The writing is on the wall for troublesome tractors

22 February 2002




The writing is on the wall for troublesome tractors

Unexpected bills and unwelcome costs are threatening

profits at Hoe Hall. Robert Harris reports

WARNING lights flashing up on the tractor dashboard are frustrating at any time. But at Hoe Hall the matter was made worse by the fact the machine was on its way back from the dealers, following a lengthy and expensive repair.

Back the tractor went, for the new, supposedly unrelated problem to be fixed. "The first bill, which arrived on the doormat before the tractor had even left the workshop, runs to about £2000," says James Keith. "I dread to think what the total bill will be.

"It will certainly punch a hole in our machinery and repair budget, and that can make a huge difference to the profitability of the whole farm in todays climate."

Mr Keith is kicking himself for being taken in by "smooth-talking" reps. They advised him that the 200hp John Deere 4755, the farms main ploughing tractor – and two smaller ones in the fleet – should be good for 10,000 hours.

"The 4755s done 6000 hours and is now proving unreliable. Unexpected repairs and the cost of downtime could be critical.

"Like its 4850 predecessor, it just hasnt lasted. The repair bill now outweighs the depreciation we would expect on newer machines, so its time for a change.

"We had a big Case on demonstration last autumn and we were very impressed. We have had another one in to do some ploughing this week. We need something a little bigger than the JD to keep on top of the job, but at 270hp, this particular model is perhaps over the top.

"We shall probably settle for what we can afford rather than what we dream of."

Mr Keith is undecided whether to buy outright, or settle for a long-term lease. Given current interest rates, finance deals are very competitive. "Ultimately, it depends on what deal can be thrashed out."

Continuing delays delivering sugar beet to British Sugars Cantley factory, caused by roots being diverted from Wissington following processing problems there, will also affect the budget.

The last loads were lifted this week and hauled straight to the factory. Heavy topping and the need for hand-picking mean costs are mounting. Mr Keith reckons the business stands to lose at least £4500 before sugar losses.

"Clamp losses would have been greater but for our haulier, Roger Warnes, who has pulled out all the stops. At one point, he had 60,000t on divert from Wissington to Cantley. It must have been a logistical nightmare for him."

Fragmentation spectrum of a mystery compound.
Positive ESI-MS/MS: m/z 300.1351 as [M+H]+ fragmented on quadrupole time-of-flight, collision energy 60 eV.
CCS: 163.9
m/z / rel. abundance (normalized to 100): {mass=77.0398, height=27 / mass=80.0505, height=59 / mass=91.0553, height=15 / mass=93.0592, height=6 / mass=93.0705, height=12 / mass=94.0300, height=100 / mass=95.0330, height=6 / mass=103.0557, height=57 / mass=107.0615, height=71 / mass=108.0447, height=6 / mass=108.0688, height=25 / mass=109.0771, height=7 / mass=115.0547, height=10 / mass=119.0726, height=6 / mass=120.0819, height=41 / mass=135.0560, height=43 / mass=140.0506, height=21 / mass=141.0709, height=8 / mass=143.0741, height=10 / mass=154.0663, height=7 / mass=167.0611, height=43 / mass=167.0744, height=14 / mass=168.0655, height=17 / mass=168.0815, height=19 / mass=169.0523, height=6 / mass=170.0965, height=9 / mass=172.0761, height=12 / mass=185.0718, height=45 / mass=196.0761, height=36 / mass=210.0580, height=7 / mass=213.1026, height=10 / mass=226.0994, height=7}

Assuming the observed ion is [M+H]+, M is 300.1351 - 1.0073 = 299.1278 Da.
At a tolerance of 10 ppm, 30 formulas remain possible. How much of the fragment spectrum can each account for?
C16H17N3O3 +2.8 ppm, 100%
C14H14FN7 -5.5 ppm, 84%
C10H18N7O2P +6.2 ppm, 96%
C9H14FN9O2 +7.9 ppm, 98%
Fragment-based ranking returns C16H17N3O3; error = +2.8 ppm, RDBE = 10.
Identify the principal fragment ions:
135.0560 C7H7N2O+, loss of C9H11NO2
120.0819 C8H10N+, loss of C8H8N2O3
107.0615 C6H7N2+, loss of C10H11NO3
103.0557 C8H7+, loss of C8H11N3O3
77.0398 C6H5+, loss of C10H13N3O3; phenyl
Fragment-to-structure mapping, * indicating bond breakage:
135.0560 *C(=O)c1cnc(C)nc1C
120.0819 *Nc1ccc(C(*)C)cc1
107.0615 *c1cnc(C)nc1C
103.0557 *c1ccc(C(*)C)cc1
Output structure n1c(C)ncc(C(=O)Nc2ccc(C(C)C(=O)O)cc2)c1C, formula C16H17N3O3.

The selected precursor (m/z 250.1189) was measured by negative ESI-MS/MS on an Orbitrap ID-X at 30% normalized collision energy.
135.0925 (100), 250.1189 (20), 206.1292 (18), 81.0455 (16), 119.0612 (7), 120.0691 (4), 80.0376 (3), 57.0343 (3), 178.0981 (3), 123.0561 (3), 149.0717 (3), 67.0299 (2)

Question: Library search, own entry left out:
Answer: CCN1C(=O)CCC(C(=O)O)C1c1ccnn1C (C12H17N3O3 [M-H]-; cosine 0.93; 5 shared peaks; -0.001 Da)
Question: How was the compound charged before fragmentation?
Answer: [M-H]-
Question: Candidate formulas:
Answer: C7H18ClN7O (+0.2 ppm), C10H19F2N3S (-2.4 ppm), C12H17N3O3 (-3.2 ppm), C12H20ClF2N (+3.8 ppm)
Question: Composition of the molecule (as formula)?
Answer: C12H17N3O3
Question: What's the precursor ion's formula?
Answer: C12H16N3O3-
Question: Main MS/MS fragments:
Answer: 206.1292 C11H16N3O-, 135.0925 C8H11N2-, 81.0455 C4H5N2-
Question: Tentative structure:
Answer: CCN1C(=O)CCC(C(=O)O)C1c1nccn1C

Late delivery payments should compensate for some sugar loss, but not all, so the cost is likely to grow. "We had to store some beet for more than six weeks. For the later deliveries, sugar % has slipped from 17% plus to the low 15s.

"The total loss will be absolutely critical, and could mean the difference between profit and loss and whether we fill our quota or not."

Talks are underway with a neighbour to form some sort of co-operative venture. He farms about 800ha (2000 acres), a similar area to Mr Keith who believes the opportunities for spreading fixed costs are too good to miss.

"The figures look encouraging. We could make much better use of machinery, using fewer units. And we could halve many overhead costs at a stroke."

He is convinced that expansion is the key to survival. Diversific-ation might be right for some, but in his rural part of the world, it is difficult. "There are not enough chimney pots around here to make many ventures worthwhile."

He is fortunate enough to have several cottages that he can rent out. An advert in the local paper for a three-bedroom one generated 15 replies in 24 hours. "I wish we had as many replies to an advert for maternity leave cover in the office. The phone number is 01362-693172."

However, he believes diversification does nothing to tackle the real problems besetting farming. "Why should I have to start another separate business to subsidise food production, so I can keep my head above water and carry on farming at a loss? Its about time we started calling diversification a subsidy, then everyone will know where they stand."

Meanwhile, there is plenty to keep farm staff busy at Hoe Hall. The drilling team is set to drill 66ha (163 acres) of Optic spring barley and 45ha (111 acres) of Victor spring beans were sown last week. There is also 300m of hedge to be coppiced under the Country-side Stewardship Scheme. &#42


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